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Earl of Clare was a title of British nobility created three times: once each in the peerages of England, Great Britain, and Ireland.

The title derives from Clare, Suffolk, where a prominent Anglo-Norman family was seated since the Norman Conquest, and from which their English surname sprang from possession of the Honour of Clare. The Norman family who took the name 'de Clare' became associated with the peerage as they held, at differing times, three earldoms (Gloucester, Pembroke, and Hertford).

Contents

Honour of ClareEdit

The death of the young Gilbert de Clare, Earl of Gloucester, at the Battle of Bannockburn (1314) entailed the break-up of the Honour of Clare, as he and his young wife were childless and the lands were distributed among three co-heiresses.[1] His death marked the end of the great de Clare family. The family lands, were worth as much as £6000, (equivalent to £4,440,000 in 2018),[2] second only to those of the Earl of Lancaster among the nobility of the realm.[3]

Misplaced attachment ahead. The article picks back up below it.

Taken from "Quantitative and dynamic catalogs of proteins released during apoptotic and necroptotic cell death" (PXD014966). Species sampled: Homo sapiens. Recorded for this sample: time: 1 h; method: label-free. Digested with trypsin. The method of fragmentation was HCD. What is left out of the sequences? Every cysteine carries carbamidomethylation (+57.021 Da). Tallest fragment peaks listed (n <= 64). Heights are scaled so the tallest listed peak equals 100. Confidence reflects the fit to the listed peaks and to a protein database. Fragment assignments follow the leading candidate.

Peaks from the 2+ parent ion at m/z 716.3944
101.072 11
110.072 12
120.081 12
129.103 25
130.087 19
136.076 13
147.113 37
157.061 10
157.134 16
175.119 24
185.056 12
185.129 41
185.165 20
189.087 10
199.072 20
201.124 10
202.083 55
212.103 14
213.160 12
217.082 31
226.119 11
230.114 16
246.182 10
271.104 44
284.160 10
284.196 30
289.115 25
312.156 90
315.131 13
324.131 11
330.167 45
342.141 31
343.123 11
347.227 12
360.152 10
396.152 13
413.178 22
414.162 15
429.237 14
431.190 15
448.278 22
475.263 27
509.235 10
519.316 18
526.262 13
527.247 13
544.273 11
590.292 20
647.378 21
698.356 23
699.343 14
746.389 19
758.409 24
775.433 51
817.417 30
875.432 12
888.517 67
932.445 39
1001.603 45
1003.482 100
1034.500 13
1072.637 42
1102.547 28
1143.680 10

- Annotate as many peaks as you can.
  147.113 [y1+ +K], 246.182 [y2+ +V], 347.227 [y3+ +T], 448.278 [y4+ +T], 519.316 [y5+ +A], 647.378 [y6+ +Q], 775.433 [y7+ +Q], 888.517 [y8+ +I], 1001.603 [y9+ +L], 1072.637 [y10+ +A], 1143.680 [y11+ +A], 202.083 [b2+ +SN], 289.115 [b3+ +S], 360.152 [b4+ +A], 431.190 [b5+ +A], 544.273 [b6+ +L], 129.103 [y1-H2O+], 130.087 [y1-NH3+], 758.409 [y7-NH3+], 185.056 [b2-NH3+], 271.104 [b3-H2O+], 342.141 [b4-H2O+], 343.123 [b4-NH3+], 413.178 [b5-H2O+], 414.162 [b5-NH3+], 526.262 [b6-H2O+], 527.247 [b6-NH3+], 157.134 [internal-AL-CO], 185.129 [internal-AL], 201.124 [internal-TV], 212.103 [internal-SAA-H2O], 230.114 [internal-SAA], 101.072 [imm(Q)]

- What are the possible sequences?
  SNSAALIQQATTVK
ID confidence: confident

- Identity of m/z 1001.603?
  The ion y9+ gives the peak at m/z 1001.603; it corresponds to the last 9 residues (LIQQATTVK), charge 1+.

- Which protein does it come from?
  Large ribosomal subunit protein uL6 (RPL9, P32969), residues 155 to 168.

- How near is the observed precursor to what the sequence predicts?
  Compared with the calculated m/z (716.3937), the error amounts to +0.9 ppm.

The lands went into royal wardship while the matter of inheritance was settled.[4] By the entail of 1290, the lands could only be inherited by direct descendants of the late earl's father. The late earl's sisters, Eleanor, Margaret (now widowed after the death of Piers Gaveston) and Elizabeth were by 1317 all married to favourites of Edward II: Hugh Despenser the Younger, Hugh de Audley and Roger d'Amory respectively.[5] The three were granted equal parts of the English possessions, but Despenser received the entire lordship of Glamorgan in Wales, politically the most important of the de Clare lands.[6]

Possible medieval earlsEdit